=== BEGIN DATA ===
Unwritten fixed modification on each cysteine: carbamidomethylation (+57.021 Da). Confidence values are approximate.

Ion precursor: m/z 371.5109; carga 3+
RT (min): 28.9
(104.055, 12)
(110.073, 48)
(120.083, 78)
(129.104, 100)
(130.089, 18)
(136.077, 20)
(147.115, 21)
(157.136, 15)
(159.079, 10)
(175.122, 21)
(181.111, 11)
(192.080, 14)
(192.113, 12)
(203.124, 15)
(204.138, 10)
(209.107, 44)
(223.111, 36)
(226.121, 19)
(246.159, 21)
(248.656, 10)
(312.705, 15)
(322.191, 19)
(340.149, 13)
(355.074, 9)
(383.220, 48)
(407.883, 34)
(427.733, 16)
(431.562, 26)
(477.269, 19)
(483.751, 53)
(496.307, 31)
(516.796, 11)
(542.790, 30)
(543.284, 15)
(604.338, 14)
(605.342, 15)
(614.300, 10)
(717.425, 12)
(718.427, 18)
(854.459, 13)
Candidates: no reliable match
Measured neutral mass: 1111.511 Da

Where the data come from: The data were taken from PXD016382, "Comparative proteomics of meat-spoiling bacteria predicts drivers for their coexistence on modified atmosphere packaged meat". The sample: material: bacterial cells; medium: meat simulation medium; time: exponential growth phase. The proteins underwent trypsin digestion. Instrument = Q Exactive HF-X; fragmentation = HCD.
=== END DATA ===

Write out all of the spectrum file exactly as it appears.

Unwritten fixed modification on each cysteine: carbamidomethylation (+57.021 Da). Confidence values are approximate.

Ion precursor: m/z 371.5109; carga 3+
RT (min): 28.9
(104.055, 12)
(110.073, 48)
(120.083, 78)
(129.104, 100)
(130.089, 18)
(136.077, 20)
(147.115, 21)
(157.136, 15)
(159.079, 10)
(175.122, 21)
(181.111, 11)
(192.080, 14)
(192.113, 12)
(203.124, 15)
(204.138, 10)
(209.107, 44)
(223.111, 36)
(226.121, 19)
(246.159, 21)
(248.656, 10)
(312.705, 15)
(322.191, 19)
(340.149, 13)
(355.074, 9)
(383.220, 48)
(407.883, 34)
(427.733, 16)
(431.562, 26)
(477.269, 19)
(483.751, 53)
(496.307, 31)
(516.796, 11)
(542.790, 30)
(543.284, 15)
(604.338, 14)
(605.342, 15)
(614.300, 10)
(717.425, 12)
(718.427, 18)
(854.459, 13)
Candidates: no reliable match
Measured neutral mass: 1111.511 Da

Where the data come from: The data were taken from PXD016382, "Comparative proteomics of meat-spoiling bacteria predicts drivers for their coexistence on modified atmosphere packaged meat". The sample: material: bacterial cells; medium: meat simulation medium; time: exponential growth phase. The proteins underwent trypsin digestion. Instrument = Q Exactive HF-X; fragmentation = HCD.